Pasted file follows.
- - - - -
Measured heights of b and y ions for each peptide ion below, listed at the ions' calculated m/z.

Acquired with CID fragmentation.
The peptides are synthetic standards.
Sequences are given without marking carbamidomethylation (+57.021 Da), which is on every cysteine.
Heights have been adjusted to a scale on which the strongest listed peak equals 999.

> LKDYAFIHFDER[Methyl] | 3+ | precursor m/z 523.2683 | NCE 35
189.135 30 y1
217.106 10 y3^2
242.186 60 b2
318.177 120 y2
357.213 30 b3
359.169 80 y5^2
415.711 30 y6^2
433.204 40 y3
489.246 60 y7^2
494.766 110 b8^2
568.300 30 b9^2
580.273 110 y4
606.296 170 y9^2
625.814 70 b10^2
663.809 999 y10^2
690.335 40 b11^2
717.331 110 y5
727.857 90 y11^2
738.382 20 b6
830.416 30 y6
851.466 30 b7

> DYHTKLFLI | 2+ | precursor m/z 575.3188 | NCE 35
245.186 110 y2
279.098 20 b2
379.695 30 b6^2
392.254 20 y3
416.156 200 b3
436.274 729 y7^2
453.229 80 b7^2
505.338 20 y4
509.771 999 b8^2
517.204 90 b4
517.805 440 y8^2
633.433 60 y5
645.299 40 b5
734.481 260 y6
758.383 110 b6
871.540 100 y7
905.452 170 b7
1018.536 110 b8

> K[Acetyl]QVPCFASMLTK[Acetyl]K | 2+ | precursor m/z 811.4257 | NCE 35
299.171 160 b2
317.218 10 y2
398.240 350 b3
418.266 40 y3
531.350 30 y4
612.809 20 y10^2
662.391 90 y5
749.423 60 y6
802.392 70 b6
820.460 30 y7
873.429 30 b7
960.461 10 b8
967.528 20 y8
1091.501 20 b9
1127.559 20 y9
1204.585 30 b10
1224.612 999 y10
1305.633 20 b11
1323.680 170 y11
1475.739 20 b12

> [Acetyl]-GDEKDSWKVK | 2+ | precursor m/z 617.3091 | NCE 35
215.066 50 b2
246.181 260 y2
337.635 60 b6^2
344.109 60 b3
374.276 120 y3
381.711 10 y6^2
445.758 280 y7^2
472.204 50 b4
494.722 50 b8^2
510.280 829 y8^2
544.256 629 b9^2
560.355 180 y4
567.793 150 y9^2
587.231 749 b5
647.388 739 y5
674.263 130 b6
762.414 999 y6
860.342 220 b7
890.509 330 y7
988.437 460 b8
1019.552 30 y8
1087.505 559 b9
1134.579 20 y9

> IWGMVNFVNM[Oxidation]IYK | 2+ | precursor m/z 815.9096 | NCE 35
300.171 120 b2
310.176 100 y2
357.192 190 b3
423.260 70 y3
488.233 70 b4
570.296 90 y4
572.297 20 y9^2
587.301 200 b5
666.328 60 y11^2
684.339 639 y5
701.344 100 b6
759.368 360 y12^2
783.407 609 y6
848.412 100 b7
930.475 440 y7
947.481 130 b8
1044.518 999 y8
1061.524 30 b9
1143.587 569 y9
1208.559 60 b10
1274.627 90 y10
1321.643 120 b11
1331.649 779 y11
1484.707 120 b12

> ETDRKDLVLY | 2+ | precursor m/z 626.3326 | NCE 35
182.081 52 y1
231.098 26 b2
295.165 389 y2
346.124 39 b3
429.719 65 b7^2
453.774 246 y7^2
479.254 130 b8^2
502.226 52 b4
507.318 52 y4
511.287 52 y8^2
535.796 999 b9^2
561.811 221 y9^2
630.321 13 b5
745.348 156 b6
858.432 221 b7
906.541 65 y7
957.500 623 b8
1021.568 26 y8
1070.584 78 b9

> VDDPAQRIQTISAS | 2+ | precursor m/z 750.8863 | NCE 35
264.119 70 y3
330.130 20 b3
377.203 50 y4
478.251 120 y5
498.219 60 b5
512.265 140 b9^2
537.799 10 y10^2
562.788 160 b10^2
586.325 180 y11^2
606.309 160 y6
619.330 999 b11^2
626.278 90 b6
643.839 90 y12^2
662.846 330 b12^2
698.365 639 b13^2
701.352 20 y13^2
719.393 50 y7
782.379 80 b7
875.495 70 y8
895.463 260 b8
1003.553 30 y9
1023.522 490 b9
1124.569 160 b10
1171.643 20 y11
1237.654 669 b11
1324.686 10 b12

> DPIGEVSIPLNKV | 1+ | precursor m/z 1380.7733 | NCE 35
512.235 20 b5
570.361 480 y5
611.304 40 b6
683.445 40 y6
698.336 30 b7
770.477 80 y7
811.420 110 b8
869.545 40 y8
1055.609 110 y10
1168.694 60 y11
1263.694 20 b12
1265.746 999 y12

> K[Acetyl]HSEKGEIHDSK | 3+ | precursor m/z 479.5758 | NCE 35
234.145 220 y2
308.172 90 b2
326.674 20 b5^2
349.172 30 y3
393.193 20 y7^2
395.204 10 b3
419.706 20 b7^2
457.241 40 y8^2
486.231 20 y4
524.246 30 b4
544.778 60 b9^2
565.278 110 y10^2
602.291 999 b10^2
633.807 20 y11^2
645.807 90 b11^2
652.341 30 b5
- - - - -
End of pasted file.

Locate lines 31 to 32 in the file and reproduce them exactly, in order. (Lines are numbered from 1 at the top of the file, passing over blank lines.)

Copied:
379.695 30 b6^2
392.254 20 y3